917 F2d 1307 Cheser v. The Veteran Administration
917 F.2d 1307
NOTICE: Ninth Circuit Rule 36-3 provides that dispositions other than opinions or orders designated for publication are not precedential and should not be cited except when relevant under the doctrines of law of the case, res judicata, or collateral estoppel.
Dale E. CHESER, Plaintiff-Appellant,
THE VETERAN ADMINISTRATION, Defendant-Appellee.
United States Court of Appeals, Ninth Circuit.
Submitted Nov. 5, 1990.*
Decided Nov. 7, 1990.
Before WRIGHT, CHOY and DAVID R. THOMPSON, Circuit Judges.
Cheser appeals the dismissal of his pro se complaint against the Veterans Administration. We affirm the district court's dismissal for lack of jurisdiction.
Cheser complained that he sought an increase in his disability rating from 70% to 100% and that his file was sent to Detroit without his approval. Magistrate Hogan concluded that Cheser was "either seeking judicial review of the Veterans Administration's conduct with regard to his claim for benefits or an award of money damages." The court adopted the magistrate's order and held that it did not have jurisdiction to entertain either of these claims.
Congress has prohibited district court review of VA determinations regarding entitlement to disability benefits. 38 U.S.C. Sec. 211;11See also Walters v. National Ass'n of Radiation Survivors, 473 U.S. 305 (1983); Tietjen v. Veterans Admin., 884 F.2d 514 (9th Cir.1989). This court has found specifically that Sec. 211 prevents judicial review when the remedy sought is monetary damages. Demarest v. United States, 718 F.2d 964 (9th Cir.1983), cert. denied, 466 U.S. 950 (1984). Section 211 also bars review when the remedy sought is retroactive payments. Mozur v. Turnage, 729 F.Supp. 27, 30 (E.D.Pa.), aff'd, 908 F.2d 936 (3d Cir.1990).
Cheser appears to allege that the VA violated his due process rights when it sent his file to a VA office in Detroit for review. The district court does not have jurisdiction to consider this allegation. There is no authority for the proposition that Cheser had a right to have his file remain in Portland. Furthermore, the core of his complaint consists of a petition for increased disability benefits. A veteran may not circumvent the Sec. 211 jurisdictional prohibition by claiming a constitutional violation of the benefits review process. See, e.g., Rosen v. Walters, 719 F.2d 1422, 1423 (9th Cir.1983); Ross v. United States, 462 F.2d 618 (9th Cir.) (per curiam), cert. denied, 409 U.S. 984 (1972).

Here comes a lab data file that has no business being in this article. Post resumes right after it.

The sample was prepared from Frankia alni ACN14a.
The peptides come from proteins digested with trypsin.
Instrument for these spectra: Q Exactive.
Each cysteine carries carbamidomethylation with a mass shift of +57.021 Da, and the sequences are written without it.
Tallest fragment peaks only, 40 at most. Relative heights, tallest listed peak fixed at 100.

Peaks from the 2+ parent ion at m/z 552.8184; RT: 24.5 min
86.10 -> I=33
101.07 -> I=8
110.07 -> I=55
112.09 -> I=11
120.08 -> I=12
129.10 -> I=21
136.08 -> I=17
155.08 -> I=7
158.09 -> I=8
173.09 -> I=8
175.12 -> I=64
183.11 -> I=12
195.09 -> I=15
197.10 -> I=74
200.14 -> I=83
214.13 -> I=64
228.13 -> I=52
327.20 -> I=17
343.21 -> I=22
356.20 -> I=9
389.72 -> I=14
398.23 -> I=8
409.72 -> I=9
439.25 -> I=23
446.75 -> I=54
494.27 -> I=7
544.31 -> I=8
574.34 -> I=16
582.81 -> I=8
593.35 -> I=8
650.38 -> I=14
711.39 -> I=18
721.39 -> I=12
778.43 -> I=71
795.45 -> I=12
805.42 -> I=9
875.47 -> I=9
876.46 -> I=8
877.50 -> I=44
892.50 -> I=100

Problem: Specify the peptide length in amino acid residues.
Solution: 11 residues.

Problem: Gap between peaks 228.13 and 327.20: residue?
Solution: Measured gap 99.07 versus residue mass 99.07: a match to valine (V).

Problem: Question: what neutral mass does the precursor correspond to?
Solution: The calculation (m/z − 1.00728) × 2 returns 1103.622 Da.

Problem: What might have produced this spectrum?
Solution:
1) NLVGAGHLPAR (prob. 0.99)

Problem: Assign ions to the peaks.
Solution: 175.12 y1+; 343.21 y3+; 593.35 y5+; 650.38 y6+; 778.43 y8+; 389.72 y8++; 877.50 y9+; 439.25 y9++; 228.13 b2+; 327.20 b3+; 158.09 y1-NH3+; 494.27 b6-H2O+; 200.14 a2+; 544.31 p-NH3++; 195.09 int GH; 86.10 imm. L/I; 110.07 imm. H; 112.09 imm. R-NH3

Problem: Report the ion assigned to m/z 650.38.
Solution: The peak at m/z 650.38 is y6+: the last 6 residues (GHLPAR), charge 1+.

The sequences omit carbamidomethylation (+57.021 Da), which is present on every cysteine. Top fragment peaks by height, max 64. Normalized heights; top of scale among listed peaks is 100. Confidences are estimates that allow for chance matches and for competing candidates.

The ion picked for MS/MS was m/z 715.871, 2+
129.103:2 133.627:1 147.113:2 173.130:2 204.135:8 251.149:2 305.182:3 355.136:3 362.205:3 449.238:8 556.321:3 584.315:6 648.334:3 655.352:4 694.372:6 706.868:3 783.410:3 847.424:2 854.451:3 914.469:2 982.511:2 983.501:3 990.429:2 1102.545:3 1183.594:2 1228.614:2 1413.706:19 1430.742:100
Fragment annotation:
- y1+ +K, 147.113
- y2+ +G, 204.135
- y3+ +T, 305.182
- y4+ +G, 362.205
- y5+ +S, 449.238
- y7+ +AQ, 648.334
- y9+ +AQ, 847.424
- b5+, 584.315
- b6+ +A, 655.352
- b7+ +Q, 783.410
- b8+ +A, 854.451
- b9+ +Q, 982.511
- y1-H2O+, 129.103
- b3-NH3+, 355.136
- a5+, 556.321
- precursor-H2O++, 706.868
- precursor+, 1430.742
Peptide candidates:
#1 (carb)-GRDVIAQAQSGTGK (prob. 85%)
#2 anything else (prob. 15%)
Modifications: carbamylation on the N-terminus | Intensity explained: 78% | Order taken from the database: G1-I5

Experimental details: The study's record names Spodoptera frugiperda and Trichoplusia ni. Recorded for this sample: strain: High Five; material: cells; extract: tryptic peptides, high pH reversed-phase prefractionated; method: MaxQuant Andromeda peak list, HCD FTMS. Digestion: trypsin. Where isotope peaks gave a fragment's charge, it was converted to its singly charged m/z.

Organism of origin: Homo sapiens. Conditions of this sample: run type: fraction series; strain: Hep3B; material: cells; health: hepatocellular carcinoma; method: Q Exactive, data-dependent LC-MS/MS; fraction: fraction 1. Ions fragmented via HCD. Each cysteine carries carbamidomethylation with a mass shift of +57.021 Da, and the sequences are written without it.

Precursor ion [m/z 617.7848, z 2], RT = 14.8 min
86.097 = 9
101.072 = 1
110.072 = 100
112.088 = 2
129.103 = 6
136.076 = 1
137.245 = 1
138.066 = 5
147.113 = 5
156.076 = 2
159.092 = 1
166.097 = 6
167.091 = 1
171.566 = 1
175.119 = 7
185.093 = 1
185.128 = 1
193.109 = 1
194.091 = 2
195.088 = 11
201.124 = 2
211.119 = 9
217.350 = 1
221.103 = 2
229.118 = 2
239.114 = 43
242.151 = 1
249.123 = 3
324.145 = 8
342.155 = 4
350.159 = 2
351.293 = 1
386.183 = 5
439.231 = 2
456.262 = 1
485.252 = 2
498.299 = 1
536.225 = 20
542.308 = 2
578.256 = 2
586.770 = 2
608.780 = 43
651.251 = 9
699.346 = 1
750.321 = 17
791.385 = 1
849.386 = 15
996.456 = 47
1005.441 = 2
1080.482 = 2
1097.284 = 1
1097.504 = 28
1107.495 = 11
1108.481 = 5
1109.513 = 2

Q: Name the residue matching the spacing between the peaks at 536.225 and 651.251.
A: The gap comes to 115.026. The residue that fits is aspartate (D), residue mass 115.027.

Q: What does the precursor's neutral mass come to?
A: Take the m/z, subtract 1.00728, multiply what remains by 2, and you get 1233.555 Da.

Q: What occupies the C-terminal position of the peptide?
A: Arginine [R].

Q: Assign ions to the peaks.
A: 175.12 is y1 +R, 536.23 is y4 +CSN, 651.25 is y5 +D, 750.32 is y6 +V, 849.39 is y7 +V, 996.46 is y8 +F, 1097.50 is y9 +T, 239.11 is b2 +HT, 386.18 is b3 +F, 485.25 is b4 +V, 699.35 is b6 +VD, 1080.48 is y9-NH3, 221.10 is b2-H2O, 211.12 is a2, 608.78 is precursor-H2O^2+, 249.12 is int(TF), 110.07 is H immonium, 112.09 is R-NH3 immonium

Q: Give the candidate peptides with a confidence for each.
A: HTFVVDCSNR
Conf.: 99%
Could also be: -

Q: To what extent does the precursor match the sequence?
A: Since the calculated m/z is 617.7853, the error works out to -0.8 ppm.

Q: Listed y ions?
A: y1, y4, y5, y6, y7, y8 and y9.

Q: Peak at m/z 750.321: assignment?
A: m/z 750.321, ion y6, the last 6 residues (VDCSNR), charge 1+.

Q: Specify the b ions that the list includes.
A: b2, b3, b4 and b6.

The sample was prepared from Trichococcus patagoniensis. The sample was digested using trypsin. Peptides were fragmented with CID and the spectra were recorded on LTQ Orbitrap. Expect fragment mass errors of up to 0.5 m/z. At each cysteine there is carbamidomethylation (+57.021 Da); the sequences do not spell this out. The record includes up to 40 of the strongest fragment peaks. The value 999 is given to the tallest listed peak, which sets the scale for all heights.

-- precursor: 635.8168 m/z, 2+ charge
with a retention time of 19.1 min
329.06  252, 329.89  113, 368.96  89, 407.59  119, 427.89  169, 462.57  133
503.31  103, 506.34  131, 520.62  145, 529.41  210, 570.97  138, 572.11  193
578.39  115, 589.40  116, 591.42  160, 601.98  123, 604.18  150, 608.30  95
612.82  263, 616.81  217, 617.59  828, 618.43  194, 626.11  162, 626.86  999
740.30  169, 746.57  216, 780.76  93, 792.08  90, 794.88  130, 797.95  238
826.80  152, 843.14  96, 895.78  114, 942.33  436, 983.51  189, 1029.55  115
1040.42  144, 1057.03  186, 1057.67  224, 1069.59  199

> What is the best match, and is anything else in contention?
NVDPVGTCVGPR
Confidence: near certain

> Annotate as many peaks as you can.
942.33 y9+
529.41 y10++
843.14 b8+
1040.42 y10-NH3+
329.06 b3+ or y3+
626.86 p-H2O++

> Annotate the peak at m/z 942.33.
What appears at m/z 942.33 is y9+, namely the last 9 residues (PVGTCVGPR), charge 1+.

Cheser also raises issues involving the Social Security Administration and the United States Navy Board of Contract Appeals. These contentions were not properly raised before the district court and we shall not consider them. Romain v. Shear, 799 F.2d 1416, 1419 (9th Cir.1986), cert. denied, 481 U.S. 1050 (1987).
Cheser has successfully obtained a 100% disability rating. If he has further disputes with the VA as to his benefits, his remedy lies with the Board of Veterans Appeals and then with the specifically designated appeals courts as set forth in 38 U.S.C. Sec. 4052(a) and 38 U.S.C. Sec. 4092(a).
The judgment is AFFIRMED.
The panel unanimously finds this case suitable for decision without oral argument. Fed.R.App.P. 34(a); Ninth Circuit Rule 34-4
This disposition is not appropriate for publication and may not be cited to or by the courts of this circuit except as provided by Ninth Circuit Rule 36-3
This law was amended in 1988 by the Veterans' Judicial Review Act. Pub.L.No. 100-687, 102 1tat.4105 (1988). The amended version retains the prohibition on district court review of VA determinations